Welcome to this edition of the junk drawer. As we have outlined in previous junk drawer posts, this is a random collection of stuff that is important but didn’t fit anywhere else, much like that drawer in the kitchen of most of our homes.
Here’s a look at some screw-ups, stories and updates:
MAYBE JUST BE BETTER AT YOUR JOB? At the risk of creating anarchy with the title of this post, let’s tackle how Taylor Swift ended up in the middle of a controversy surrounding police officers in Alameda County. It turns out that, in addition to not understanding copyright law, the First Amendment and general common sense, at least one officer in this fine hamlet doesn’t understand how YouTube’s service agreement works either:
Last month, Sergeant David Shelby, an Alameda County Sheriff’s Department officer, was caught playing Taylor Swift’s “Blank Space” from his phone as he was being filmed by activists, in a move he said was done “so that you can’t post on YouTube.” The incident was the latest in a bizarre trend in which police officers play copyrighted music while they are being filmed by the public, in hopes of triggering social media antipiracy filters, which would theoretically get the video deleted.
Aside from not doing what he had hoped it would do (keeping people from filming him and/or allowing YouTube’s “bots” to save him), Shelby actually brought more attention to his actions from both inside and outside of the police department. He is apparently not the only one who has tried this:
In the last few months, cops across the country have been trying this cute little trick for keeping their interactions with the public off social media: Playing pop songs over interactions with the public when they’re being filmed. One Beverly Hills cop played Sublime’s “Santeria” when he realized he was being live-streamed in February and another with the Beatles’ “Yesterday,” and another in Illinois tried it with Blake Shelton’s “Nobody But You” in March.
They think that if the audio captured was smothered by a copyrighted song, posting it to sites like Instagram or YouTube would result in the poster getting smacked with a copyright takedown notice—and the platform would either remove the video, mute the audio, or ban the user altogether. In each of these cases, it didn’t work, and the videos remained online. People have a First Amendment right to film the police.
Shelby tried it, but it didn’t work: the video stayed up on the Anti Police-Terror Project channel, and now has almost 740,000 views.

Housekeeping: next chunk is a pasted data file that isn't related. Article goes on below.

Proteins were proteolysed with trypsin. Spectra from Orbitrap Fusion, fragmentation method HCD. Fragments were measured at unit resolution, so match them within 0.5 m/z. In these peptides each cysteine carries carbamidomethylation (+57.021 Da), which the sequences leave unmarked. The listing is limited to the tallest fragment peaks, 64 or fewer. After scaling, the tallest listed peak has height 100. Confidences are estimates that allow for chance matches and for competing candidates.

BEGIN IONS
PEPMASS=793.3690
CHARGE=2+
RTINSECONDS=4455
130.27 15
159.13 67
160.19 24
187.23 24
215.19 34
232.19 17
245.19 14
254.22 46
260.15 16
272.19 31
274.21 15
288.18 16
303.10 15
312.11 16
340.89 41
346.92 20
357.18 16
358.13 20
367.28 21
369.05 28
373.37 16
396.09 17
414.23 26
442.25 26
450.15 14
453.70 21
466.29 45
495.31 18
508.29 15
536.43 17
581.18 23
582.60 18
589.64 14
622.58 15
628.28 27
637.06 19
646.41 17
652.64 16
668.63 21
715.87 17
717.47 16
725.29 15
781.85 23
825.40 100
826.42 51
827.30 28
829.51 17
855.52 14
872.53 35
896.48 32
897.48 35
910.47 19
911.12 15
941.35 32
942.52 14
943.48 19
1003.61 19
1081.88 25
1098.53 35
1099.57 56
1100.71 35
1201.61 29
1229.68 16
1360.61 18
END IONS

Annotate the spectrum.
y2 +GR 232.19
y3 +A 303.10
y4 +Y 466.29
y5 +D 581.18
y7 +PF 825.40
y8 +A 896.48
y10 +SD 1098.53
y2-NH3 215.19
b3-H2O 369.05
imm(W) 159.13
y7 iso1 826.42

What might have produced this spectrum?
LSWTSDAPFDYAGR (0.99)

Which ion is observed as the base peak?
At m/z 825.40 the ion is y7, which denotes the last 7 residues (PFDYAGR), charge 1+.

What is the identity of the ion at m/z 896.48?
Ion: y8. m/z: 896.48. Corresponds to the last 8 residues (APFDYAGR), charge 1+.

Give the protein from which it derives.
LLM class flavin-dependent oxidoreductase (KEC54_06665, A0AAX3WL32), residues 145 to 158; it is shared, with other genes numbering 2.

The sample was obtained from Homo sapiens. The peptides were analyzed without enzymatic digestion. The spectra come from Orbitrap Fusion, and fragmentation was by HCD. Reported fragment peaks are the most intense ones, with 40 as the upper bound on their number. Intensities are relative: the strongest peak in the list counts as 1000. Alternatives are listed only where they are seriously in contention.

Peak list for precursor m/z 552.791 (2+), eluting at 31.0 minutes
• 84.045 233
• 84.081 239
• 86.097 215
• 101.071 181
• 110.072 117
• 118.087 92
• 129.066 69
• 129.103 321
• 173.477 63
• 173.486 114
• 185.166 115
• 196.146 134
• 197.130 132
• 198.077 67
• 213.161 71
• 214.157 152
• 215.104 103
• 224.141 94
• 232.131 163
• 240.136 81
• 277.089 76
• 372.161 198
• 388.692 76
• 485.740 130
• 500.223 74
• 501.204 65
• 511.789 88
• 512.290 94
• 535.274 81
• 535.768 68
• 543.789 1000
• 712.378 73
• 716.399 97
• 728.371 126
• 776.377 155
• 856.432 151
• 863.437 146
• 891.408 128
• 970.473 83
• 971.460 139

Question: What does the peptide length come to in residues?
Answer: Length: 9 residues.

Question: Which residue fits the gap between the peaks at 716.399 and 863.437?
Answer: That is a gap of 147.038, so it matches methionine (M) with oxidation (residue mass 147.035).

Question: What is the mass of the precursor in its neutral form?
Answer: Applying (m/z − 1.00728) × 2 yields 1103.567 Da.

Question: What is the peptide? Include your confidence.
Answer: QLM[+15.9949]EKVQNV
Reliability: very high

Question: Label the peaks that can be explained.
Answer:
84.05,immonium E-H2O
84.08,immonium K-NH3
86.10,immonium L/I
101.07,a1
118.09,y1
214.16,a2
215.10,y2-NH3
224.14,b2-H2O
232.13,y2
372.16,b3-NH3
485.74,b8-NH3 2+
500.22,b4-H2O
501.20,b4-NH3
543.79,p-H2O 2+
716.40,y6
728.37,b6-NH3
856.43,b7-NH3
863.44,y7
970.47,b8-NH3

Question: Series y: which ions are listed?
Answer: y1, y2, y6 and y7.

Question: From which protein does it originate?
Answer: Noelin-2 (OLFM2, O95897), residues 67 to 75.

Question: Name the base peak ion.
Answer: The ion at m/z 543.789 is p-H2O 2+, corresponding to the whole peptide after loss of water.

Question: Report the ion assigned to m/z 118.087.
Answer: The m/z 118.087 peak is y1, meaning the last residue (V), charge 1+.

It’s unclear what any of these officers were doing at the time that made them so worried that they were being filmed, but maybe THAT should have been the bigger concern. If you’re doing something so bad that evidence of it requires you to try to force illegal actions (copyright infringement) on other people to get away with it, that doesn’t say much for you.
On the other hand, I’m waiting for the first time some officer tries this with a Brittney Spears song, so this can start making the rounds again:
Speaking of outrage…
I AM FURIOUS AT… UM…: Journalism has two simple rules when it comes to telling a decent story:
- Tell me what happened.
- Tell me why I care.
Usually, people being upset with something leads to a pretty good answer to both of those stories. That said, it only really works if you let us in on what you know:
OK, Augusta McDonald might have been following the story, and the outrage, and the lawsuit, but maybe a couple people out there reading this thing (read: Me and Amy at least…) have no damned idea what happened, so how about filling us in? The photo of a basketball team (I think) with blurred faces and three smug looking weasels in red shirts isn’t helping here either.
I get that you don’t always want to give away the whole story in the promo like they do in “The Kentucky Fried Movie” but for Pete’s sake, give us a bit of a hint in either the head, the lead or the photo captions.
Speaking of things that are usually Kentucky-fried…
THE CHICKENS COME HOME TO ROOST FOR THE AP: Fred Vultee, a journalism professor at Wayne State University and eternal copy-editing god, was fond of telling folks that it’s just as easy to drown in 2 inches of water as is to drown in the Pacific Ocean. His point, in the editing realm, was that we should read every piece of copy carefully and fact check everything, regardless of how important we think it is.